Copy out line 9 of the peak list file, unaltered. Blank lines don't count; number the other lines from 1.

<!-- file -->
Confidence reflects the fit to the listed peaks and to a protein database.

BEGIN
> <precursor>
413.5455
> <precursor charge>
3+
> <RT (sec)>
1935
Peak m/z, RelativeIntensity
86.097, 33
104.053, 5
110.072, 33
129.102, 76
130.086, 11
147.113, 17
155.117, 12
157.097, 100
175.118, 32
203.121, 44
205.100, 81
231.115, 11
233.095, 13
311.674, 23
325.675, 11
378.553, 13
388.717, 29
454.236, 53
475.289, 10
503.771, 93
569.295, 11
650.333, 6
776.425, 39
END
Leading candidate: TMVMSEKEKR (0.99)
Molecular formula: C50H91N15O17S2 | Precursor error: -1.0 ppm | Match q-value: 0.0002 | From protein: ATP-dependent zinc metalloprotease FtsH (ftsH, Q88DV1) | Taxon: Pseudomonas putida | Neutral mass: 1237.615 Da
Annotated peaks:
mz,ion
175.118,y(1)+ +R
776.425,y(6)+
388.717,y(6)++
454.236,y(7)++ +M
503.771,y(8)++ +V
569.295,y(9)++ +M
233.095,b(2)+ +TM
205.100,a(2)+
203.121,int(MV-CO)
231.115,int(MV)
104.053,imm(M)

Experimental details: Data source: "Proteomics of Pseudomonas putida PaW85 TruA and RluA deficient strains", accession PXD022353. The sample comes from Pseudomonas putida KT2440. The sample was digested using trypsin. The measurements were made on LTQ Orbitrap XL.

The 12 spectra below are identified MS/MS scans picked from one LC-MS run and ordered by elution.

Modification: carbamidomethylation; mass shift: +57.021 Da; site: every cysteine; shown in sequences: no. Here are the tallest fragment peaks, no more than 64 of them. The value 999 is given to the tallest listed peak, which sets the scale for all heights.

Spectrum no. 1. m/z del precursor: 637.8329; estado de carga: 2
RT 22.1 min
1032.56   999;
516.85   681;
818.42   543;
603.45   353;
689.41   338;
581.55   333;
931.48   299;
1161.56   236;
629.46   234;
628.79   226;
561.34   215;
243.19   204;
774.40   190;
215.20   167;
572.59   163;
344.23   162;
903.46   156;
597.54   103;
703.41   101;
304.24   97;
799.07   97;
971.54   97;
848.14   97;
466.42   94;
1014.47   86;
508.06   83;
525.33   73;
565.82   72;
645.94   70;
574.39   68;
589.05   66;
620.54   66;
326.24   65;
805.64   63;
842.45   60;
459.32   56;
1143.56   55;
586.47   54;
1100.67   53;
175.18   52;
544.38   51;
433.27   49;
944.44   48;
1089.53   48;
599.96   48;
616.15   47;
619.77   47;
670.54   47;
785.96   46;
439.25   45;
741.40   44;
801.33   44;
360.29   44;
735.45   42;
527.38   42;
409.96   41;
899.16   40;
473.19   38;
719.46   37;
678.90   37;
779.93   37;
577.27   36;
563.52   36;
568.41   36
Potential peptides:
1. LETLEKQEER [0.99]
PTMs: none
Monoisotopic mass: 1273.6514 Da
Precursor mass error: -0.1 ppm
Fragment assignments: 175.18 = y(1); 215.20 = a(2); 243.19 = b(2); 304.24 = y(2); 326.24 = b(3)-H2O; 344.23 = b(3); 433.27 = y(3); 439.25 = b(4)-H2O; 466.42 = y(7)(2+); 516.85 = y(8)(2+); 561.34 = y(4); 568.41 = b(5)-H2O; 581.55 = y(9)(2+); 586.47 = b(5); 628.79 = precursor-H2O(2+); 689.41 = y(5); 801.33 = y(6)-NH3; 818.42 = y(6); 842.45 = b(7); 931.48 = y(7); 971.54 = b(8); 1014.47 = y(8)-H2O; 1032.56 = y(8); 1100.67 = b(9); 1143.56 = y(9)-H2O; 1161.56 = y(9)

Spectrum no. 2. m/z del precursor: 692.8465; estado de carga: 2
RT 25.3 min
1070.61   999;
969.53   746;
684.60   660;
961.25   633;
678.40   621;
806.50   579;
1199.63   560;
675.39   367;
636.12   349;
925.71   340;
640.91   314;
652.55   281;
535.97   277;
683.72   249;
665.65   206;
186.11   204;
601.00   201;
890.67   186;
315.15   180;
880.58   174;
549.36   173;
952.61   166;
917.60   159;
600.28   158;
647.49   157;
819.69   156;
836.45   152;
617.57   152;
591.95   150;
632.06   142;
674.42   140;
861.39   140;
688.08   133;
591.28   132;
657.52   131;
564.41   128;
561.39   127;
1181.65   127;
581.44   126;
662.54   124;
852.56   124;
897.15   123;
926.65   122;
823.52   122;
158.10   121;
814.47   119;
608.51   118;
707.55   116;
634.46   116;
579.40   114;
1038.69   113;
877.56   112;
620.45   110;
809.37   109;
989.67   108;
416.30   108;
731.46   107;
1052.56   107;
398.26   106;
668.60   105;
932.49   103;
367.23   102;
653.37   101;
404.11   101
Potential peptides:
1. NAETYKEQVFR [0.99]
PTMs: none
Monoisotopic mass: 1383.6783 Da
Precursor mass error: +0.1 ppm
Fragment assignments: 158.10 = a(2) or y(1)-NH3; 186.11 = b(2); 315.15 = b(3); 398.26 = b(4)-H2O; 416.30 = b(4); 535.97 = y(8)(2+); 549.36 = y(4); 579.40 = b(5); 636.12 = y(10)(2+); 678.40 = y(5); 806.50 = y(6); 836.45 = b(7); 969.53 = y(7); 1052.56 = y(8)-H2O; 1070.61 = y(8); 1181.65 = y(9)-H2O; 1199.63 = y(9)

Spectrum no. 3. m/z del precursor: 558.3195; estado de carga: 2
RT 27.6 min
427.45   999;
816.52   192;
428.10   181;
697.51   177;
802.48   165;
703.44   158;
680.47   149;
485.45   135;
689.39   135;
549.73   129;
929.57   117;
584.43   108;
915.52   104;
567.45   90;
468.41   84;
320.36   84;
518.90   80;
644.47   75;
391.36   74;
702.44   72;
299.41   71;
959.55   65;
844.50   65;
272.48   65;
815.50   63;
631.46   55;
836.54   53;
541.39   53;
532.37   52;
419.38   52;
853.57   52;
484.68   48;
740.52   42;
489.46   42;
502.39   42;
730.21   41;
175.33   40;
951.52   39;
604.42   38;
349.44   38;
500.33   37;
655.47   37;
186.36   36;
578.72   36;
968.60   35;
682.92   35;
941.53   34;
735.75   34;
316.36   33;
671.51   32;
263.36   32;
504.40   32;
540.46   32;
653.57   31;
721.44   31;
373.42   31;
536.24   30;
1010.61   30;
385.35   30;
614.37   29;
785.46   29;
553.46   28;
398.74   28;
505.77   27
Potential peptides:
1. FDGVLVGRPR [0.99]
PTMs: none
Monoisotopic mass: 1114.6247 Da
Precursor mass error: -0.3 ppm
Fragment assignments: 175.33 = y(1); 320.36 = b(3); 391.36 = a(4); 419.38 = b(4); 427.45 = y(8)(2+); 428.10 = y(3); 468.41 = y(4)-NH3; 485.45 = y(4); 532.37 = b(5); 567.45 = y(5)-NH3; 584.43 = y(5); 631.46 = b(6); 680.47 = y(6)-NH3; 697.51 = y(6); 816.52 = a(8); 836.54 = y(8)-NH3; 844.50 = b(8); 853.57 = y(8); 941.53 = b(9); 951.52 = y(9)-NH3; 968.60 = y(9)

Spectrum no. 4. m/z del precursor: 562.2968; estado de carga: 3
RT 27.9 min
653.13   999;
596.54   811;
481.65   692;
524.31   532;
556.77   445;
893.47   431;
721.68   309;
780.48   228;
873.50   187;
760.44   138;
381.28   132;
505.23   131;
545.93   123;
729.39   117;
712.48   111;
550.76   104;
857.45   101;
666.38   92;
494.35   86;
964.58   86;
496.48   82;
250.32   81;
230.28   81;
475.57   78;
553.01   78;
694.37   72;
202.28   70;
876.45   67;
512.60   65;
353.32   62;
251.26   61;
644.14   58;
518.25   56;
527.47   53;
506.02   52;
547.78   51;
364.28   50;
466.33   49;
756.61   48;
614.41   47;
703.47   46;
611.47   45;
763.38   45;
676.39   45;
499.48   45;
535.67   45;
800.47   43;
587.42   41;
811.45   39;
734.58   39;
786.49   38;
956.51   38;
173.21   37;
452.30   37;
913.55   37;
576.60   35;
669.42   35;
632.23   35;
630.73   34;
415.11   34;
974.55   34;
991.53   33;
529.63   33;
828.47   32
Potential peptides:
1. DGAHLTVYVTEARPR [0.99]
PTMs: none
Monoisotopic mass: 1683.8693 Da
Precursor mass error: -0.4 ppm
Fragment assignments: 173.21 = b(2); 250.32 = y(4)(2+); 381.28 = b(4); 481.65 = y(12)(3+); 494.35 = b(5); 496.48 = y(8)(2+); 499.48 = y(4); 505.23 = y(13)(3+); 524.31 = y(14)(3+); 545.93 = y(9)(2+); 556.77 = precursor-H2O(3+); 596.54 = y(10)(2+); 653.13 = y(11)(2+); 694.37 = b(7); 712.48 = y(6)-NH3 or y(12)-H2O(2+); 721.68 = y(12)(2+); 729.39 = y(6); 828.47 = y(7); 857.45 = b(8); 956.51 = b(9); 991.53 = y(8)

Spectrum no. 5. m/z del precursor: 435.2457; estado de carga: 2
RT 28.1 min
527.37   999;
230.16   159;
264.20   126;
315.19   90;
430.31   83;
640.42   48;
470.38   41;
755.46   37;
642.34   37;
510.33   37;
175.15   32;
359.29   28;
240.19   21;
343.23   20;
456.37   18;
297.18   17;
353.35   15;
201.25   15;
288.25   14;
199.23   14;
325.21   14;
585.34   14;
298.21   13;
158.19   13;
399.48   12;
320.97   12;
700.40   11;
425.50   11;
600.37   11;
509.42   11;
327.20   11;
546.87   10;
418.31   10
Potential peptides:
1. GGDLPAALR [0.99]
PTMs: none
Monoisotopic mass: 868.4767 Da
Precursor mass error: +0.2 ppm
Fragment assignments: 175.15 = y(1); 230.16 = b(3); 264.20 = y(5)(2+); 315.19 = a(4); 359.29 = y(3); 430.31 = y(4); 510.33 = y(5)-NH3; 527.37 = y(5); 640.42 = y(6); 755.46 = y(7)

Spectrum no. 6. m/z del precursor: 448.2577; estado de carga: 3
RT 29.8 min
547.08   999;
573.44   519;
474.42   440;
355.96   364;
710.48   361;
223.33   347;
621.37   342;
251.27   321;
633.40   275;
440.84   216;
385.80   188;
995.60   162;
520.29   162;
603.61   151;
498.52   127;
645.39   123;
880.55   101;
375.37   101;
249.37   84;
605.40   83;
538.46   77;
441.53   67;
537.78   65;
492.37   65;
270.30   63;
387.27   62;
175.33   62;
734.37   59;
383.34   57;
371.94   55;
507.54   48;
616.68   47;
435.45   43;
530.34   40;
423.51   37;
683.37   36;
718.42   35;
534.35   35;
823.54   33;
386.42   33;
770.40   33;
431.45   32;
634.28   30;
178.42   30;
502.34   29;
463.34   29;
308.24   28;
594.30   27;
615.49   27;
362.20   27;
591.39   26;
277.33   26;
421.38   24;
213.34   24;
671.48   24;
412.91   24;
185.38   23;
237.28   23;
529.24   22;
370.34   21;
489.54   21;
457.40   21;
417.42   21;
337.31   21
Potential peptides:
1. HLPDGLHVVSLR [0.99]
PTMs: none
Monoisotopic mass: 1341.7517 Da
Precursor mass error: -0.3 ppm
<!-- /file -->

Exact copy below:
Peak m/z, RelativeIntensity